# Solving a second order difference equation

I need to solve the following 2nd order difference equation

$$3y[n]-y[n-1]+y[n-2]={\bigg(\frac{1}{2}\bigg)}^{n} u[n]$$

where $u[n]$ is Heaviside's step function. I started by trying to find the homogeneous solution:

$$3-z^{-1}+z^{-2}=3-\frac{1}{z}+\frac{1}{z^2}=3z^2-z+1$$

Homogeneous equation:

$$3z^2-z+1=0\leftrightarrow z=\frac{1\pm\sqrt{1-4\times 3\times 1}}{2\times 3}\leftrightarrow z_1=\frac{1+\sqrt{11}i}{6};z_2=\frac{1-\sqrt{11}i}{6}$$

Since I have complex numbers I don't know how to write the homogeneous solution with the constants $C_1$ and $C_2$. I also don't know how to find the particular solution.

• Your problem is incomplete y[-2] and y[-1] need to be specified – user28715 Oct 21 '17 at 21:15
• @StanleyPawlukiewicz y[n]=0, for n<0 is the only additional information that I have – Maria Barroso Oct 21 '17 at 21:21
• @StanleyPawlukiewicz I have to calculate y[n] for n>=0, in discrete SLIT of second order – Maria Barroso Oct 21 '17 at 21:23
• tutorial.math.lamar.edu/Classes/DE/HOHomogeneousDE.aspx This link explains what to do when you get complex roots to a homogenous differential equation – itismeghasyam Oct 21 '17 at 21:33

You can indeed proceed with the complex roots $z_1$ and $z_2$ as well as with the real ones.

In order for a particular solution you may assume a solution of type: $$y_p[n] = K ( \frac{1}{2})^n u[n]$$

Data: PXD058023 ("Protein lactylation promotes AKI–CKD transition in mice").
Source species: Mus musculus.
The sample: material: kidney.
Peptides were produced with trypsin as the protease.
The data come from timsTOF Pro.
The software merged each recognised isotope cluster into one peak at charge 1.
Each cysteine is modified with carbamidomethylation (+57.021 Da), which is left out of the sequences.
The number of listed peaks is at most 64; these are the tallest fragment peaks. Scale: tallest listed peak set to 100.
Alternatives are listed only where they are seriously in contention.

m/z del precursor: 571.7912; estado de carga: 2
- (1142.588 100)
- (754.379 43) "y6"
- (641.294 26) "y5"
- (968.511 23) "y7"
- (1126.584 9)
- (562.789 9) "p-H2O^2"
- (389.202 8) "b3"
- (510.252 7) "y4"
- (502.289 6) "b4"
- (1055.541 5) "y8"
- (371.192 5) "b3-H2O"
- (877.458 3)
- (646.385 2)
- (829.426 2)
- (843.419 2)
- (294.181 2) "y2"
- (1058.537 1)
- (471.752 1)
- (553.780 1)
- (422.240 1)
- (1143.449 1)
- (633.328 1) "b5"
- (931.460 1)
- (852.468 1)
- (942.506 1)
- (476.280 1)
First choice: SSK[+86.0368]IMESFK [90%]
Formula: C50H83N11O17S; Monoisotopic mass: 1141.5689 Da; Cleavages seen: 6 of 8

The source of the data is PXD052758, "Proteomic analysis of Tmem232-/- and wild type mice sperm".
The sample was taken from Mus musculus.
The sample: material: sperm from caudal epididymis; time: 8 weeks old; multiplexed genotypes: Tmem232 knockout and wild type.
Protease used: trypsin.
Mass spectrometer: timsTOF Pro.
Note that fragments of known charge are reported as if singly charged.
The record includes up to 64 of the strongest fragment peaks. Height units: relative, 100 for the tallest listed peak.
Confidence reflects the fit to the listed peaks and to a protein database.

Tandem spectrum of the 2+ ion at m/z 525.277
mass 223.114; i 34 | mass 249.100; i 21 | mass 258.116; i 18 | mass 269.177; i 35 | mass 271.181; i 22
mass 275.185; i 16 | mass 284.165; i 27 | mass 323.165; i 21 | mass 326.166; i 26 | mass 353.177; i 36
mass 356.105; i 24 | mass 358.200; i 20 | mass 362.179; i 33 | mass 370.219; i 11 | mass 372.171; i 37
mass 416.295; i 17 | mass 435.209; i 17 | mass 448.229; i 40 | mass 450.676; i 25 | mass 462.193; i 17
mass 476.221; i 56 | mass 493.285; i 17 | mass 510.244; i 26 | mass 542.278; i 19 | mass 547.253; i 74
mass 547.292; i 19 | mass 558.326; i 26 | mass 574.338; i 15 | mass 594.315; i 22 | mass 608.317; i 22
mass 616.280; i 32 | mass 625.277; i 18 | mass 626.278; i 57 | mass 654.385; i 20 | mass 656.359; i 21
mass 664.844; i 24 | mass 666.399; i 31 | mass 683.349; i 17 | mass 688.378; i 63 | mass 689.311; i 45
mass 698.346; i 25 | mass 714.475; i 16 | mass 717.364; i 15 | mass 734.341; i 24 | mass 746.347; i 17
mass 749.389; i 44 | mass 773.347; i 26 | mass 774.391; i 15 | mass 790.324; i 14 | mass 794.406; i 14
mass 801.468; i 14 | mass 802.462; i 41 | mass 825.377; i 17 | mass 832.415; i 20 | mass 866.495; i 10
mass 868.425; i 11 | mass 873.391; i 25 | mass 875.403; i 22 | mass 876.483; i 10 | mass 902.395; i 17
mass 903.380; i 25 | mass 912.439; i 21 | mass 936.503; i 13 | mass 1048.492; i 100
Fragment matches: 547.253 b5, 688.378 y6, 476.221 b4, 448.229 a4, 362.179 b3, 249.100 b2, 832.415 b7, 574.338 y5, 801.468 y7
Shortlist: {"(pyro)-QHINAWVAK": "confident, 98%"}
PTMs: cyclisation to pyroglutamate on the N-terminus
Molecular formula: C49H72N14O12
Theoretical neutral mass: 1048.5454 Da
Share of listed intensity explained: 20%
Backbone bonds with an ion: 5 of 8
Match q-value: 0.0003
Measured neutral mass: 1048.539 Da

And plug it into the LCCDE to find the undetermined coefficient $K=1/5$.

Then assuming a homogeneous solution of the form (for causal system) $$y_h[n] = C_1 z_1^n u[n] + C_2 z_2^n u[n]$$

You have the complete solution as: $$y[n] = y_h[n] + y_p[n] = (C_1 z_1^n + C_2 z_2^n + \frac{1}{5} (\frac{1}{2})^n) u[n]$$

In order to find $C_1$ and $C_2$ you can get $2$ equations from $y[0]$ and $y[1]$ by explicitly solving them from the LCCDE via recursion, which yields $y[0] = 1/3$ and $y[1] = 5/18$. Then you have the following:

$$\begin{cases} y[0] = \frac{1}{3} &= C_1 + C_2 + \frac{1}{5} \\ y[1] = \frac{5}{18} &= C_1 z_1 + C_2 z_2 + \frac{1}{10} \\ \end{cases}$$

Solve this system for $C_1$ and $C_2$ to complete the procedure...

Alternateley you can also consider the following. When have a LCCDE with real coefficients, its consequence is the fact that the roots associated with the homogeneous equation will be either real or in complex-conjugate pairs, as you have found.

Furthermore you can deduce from the LCDDE with real coefficients that its solution $y[n]$ must be real valued, for a real input $x[n]$.

Hence you can deduce from these that the constants $C_1$ and $C_2$ of those two complex roots should be constrained like $C = C_1 = C_2$ or $C = C_1 = C_2^*$ then you can see that the complex roots will merge:

$$C_1 z_1^n + C_2 z_2^n = C (z_1^n + (z_1^n)^* ) = 2C \mathcal{Re} \{z_1^n\}$$

or like

$$C_1 z_1^n + C_2 z_2^n = C z_1^n + (C_1z_1^n)^* = 2 \mathcal{Re} \{C z_1^n\}$$

Conversion to polar form helps like: $$z_1 = |z_1| e^{j\phi_1} \Rightarrow 2C \mathcal{Re}\{z_1^n\} =2C |z_1|^n\cos(\phi_1 n)$$

or like $$C = |C|e^{j\theta_C}, ~~z_1 = |z_1| e^{j\phi_1} \longrightarrow 2 \mathcal{Re}\{C z_1^n\} =2 |C| |z_1|^n\cos(\phi_1 n + \theta_C)$$